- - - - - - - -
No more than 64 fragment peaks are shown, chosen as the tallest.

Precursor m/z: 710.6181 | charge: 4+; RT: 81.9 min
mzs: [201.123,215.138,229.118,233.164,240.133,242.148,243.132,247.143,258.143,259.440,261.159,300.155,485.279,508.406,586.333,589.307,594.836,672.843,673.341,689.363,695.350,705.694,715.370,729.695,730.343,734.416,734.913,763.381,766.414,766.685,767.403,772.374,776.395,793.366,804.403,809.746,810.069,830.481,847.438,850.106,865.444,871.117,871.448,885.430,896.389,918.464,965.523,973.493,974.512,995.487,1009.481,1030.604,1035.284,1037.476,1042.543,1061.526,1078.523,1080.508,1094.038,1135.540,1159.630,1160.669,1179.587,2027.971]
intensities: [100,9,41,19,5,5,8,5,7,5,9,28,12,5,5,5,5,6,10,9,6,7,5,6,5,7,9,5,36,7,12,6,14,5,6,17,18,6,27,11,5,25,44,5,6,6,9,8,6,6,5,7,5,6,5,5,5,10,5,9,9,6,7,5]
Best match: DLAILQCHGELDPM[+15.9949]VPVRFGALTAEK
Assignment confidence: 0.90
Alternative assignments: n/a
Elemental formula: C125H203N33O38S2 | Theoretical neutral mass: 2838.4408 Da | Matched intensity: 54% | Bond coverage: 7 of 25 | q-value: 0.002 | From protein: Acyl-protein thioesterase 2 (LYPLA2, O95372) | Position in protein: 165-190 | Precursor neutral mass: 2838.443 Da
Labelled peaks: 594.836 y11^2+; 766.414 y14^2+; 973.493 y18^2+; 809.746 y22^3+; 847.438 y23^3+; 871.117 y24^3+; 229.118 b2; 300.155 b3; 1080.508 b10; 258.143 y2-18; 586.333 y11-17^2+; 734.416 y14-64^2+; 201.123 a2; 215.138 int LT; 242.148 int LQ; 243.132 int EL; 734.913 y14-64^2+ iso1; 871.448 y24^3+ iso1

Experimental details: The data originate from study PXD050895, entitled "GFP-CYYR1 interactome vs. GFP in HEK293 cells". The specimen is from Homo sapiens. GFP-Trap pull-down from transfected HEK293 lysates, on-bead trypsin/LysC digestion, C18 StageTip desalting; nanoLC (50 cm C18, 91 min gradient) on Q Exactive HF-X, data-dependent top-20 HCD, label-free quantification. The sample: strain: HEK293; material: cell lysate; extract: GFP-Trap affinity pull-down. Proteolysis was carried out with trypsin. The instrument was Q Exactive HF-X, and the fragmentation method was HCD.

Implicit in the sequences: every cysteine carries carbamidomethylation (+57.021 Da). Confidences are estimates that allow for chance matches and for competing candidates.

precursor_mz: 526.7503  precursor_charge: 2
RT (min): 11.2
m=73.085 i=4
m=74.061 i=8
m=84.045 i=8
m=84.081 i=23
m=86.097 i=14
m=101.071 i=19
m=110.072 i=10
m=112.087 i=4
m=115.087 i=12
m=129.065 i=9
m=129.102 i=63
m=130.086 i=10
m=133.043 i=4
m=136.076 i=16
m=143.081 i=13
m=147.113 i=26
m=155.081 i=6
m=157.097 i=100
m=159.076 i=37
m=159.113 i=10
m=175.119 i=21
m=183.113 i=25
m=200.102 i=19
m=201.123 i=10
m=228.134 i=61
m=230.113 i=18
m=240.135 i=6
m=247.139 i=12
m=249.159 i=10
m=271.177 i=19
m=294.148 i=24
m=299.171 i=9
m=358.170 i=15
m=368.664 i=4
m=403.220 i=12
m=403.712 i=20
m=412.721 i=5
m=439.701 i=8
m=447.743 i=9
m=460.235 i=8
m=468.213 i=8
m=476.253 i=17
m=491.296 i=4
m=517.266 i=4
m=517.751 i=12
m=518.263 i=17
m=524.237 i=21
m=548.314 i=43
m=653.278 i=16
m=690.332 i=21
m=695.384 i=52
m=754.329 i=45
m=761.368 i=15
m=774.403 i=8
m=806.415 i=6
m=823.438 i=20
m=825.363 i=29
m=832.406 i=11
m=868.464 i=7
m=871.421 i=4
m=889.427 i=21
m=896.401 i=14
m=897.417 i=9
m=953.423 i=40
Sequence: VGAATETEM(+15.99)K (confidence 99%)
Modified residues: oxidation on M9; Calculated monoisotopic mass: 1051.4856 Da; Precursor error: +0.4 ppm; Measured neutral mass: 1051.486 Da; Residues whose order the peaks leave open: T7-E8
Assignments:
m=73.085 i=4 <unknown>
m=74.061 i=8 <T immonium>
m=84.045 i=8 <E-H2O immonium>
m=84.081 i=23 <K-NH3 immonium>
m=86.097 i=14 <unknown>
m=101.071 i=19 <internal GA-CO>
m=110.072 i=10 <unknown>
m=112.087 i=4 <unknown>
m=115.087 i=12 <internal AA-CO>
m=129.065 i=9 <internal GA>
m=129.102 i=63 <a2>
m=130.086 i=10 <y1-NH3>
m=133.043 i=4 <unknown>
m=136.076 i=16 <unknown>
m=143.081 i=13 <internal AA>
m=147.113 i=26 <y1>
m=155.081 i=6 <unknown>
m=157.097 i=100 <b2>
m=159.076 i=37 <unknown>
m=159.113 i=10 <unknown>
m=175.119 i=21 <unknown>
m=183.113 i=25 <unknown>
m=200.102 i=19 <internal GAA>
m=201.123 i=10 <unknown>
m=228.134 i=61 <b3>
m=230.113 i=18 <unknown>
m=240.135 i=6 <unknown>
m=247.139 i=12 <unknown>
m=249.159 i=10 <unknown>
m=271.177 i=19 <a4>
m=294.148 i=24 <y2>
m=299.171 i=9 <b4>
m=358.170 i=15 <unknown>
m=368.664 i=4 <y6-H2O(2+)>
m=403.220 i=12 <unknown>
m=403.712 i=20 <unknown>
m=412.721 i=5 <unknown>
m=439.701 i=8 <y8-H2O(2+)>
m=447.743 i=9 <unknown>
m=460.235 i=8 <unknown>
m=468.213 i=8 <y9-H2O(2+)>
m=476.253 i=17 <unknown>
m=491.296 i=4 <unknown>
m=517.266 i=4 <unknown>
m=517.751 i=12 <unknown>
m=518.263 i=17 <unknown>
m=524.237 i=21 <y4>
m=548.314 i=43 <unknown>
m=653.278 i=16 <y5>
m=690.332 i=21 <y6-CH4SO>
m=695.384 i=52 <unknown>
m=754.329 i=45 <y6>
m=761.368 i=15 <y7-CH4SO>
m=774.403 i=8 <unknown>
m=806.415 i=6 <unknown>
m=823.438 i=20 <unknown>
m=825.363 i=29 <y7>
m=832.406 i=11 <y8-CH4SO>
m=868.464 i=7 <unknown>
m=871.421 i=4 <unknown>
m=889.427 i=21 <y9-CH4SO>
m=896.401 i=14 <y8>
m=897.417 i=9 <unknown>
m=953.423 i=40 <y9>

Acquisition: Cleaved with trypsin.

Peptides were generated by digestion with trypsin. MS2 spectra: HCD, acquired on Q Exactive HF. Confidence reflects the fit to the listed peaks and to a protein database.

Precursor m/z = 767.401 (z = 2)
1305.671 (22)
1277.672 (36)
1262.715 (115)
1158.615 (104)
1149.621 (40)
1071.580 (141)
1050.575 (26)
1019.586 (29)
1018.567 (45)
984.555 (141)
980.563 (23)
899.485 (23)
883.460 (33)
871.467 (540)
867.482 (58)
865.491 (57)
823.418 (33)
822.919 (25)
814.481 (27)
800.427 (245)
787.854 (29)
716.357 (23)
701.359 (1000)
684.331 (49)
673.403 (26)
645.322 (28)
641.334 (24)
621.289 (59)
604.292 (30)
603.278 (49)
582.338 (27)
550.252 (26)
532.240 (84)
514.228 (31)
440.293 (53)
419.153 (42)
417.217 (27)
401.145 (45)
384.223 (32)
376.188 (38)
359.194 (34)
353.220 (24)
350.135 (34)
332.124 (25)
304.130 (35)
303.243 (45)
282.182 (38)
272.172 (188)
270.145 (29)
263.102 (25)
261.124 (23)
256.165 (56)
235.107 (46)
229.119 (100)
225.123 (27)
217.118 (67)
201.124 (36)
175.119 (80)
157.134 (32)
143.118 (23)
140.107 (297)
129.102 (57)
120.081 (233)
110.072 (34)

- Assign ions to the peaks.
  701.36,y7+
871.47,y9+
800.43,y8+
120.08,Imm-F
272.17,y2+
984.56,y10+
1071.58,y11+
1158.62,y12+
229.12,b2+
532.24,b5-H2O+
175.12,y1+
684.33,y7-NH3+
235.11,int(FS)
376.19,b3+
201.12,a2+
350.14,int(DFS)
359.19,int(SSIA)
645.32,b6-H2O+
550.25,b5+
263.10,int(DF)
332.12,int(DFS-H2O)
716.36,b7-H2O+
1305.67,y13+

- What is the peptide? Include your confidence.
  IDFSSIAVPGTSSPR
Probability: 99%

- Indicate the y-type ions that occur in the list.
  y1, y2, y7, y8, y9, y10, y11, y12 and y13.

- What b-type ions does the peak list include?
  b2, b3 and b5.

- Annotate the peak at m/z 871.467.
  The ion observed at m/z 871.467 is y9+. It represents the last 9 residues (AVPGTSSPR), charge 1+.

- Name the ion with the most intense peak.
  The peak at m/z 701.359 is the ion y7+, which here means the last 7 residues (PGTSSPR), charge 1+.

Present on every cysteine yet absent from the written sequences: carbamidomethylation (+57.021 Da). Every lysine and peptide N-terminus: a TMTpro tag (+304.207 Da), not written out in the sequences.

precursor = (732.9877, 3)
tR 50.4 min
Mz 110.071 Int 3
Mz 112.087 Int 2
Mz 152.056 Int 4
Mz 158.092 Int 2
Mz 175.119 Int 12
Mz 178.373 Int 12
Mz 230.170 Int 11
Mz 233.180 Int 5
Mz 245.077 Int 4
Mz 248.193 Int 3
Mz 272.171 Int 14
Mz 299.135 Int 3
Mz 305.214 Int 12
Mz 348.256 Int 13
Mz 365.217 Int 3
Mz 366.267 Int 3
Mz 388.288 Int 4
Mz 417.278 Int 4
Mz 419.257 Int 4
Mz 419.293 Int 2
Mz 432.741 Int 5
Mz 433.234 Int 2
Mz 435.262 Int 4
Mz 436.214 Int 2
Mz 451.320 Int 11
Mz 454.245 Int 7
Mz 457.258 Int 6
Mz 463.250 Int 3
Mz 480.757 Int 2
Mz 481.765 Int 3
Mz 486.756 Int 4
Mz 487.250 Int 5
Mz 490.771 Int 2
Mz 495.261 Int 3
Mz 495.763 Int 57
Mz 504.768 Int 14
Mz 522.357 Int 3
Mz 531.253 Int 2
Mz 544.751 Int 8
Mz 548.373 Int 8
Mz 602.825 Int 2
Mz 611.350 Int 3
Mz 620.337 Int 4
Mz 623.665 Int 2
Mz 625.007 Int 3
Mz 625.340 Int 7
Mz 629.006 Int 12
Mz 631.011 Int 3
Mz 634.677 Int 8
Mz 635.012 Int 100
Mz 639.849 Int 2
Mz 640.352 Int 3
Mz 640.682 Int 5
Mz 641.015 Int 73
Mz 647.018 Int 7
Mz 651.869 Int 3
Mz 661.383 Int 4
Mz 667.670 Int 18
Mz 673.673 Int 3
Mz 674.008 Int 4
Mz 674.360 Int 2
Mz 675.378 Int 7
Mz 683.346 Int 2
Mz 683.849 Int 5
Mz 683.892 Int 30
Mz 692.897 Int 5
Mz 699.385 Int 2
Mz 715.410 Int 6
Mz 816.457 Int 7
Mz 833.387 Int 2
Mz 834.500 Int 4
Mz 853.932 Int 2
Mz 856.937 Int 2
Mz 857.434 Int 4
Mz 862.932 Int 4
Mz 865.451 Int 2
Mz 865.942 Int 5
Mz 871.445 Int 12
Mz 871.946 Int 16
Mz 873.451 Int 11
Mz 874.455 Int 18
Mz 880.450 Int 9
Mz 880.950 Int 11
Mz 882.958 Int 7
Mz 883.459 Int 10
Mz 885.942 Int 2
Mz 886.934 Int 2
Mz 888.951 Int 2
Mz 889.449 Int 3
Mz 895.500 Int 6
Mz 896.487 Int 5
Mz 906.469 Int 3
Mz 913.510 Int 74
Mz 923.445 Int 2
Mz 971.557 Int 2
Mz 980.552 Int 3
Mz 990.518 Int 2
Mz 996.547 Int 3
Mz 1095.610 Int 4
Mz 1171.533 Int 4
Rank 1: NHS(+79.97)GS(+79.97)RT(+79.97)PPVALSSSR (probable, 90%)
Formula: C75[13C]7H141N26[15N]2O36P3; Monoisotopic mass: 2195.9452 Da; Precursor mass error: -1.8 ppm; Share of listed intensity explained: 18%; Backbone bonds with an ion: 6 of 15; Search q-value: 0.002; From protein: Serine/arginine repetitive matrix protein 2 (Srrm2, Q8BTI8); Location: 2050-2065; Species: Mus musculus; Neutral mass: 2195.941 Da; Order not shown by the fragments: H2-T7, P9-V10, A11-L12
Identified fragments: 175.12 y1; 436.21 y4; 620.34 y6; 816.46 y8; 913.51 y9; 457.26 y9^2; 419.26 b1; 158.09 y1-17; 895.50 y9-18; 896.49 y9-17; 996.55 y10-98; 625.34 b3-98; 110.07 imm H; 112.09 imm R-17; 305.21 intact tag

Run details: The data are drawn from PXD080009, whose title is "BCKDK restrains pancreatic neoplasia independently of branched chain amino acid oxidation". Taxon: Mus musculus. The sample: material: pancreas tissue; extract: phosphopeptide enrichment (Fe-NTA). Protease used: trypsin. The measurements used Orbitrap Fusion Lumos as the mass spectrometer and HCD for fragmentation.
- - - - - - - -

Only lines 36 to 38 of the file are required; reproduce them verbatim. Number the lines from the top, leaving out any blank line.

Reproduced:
m=200.102 i=19
m=201.123 i=10
m=228.134 i=61